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Ageia PhysX - it really works!

by Nick Haywood on 29 August 2007, 14:38

Tags: Ageia Phys-X, AGEIA, Activision (NASDAQ:ATVI), PC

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No, honest, it properly accelerates now

Games Convention 2007 Over on the Ageia stand at the Leipzig Games Convention 2007, we sat down with the guys who justifiably proudly showed off their Ageia specific Unreal Tournament 3 levels which, to be honest, were jaw-droppingly good.

Now in the past we’ve knocked Ageia and their PhysX card because with our testing it showed that it was more of a physics enabler than a physics accelerator. What that means is that the PhysX card worked perfectly well in allowing loads of objects on the screen but this caused massive CPU and GFX bottlenecks as the rest of the hardware tried to figure out what to render...

So, being the nice bloke I am, I asked Ageia if they’d sorted this out. In response to my question I was treated to the Ageia specific levels of Unreal Tournament 3, notably Tornado, which showed that not only was the PhysX card doing its work, but also that Ageia had sorted out the slow down issues as literally hundreds of objects all whizzed around the screen.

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In the past the PhysX card was causing a big bottleneck at mainly the CPU but Ageia have a whole new developer relations team doing exactly what their title says, working with developers to bring the best out of their games using the PhysX card. This new team has been so successful at integrating PhysX into games that Ageia are claiming a 40% increase in frame rate for Ghost Recon Advanced Warfighter 2 with all the physics turned on.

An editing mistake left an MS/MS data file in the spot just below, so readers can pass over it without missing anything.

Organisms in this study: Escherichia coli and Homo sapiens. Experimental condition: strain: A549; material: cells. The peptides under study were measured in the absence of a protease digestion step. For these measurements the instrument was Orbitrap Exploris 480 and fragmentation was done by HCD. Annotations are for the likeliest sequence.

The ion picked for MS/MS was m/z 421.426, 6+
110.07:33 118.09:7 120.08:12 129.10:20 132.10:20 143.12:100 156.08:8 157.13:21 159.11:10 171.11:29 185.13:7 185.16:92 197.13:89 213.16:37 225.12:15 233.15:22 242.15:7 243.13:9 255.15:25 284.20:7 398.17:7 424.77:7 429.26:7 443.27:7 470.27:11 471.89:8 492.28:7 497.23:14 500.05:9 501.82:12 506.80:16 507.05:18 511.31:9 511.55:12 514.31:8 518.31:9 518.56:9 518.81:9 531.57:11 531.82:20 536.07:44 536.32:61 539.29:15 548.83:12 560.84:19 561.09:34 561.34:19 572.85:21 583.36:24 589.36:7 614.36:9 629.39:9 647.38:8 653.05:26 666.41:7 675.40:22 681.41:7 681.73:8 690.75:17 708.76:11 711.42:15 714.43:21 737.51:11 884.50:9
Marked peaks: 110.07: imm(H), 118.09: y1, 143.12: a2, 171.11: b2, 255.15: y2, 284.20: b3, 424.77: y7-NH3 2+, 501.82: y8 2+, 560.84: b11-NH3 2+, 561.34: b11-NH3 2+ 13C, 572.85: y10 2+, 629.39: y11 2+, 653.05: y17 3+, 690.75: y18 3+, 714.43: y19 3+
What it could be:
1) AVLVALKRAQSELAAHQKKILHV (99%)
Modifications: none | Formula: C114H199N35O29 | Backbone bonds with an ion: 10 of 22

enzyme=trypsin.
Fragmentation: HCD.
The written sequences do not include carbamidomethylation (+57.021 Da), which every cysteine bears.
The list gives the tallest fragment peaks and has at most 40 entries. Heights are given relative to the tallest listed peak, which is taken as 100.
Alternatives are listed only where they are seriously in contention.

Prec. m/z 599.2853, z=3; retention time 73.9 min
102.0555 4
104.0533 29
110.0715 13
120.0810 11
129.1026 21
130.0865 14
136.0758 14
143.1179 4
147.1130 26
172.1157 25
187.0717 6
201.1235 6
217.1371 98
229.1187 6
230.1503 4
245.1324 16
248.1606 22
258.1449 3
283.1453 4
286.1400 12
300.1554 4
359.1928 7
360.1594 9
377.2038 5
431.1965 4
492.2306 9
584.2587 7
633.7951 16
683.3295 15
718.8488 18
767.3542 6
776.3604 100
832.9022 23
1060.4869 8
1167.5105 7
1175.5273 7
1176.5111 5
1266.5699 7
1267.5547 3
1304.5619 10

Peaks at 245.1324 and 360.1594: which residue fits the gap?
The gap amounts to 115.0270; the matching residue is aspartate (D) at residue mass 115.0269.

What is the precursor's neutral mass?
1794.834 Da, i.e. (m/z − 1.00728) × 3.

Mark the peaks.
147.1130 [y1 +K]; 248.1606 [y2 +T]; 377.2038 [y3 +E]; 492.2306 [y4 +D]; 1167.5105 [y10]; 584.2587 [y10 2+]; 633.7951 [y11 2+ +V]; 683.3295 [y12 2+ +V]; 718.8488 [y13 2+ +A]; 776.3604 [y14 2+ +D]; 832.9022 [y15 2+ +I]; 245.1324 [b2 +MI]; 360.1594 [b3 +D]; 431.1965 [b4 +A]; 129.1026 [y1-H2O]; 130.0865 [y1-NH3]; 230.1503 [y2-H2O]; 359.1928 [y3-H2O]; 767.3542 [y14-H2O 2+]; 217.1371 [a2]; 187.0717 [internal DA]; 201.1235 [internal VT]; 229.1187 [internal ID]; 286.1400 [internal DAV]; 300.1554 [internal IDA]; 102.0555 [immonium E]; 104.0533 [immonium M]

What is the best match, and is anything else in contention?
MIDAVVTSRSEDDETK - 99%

Now moving to games made with Unreal Engine 3, you might remember that Unreal Engine 3 incorporated a physics engine called Novadex. Novadex became Ageia which means that Unreal Engine 3 games have software support for Ageia PhysX built in. Of course, to get the most from the game you’ll need dedicated hardware in the form of the Ageia PhysX card...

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But the question is still why I want an Ageia PhysX card when the like of Intel are banging on about their multi-core CPUs and NVIDIA are talking about Havok FX on a spare GPU. Well, according to Ageia, to license Havok will cost upwards of $100,000 dollars, which adds a fair whack on development costs. In contrast, the Ageia PhysX SDK costs nothing.

Further, Unreal Engine 3, which includes Ageia PhysX, has so far been licensed 127 times (at the time of writing) meaning there’s a load of games on the way that’ll use that PhysX card... handy, eh?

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So let’s have a look at Tornado, the showcase level for the PhysX card in Unreal Tournament 3. Simply put, this level has been designed to have loads of objects interacting with the environment and each other.. as well as the stuff that you can do to the level just to make it even more hectic.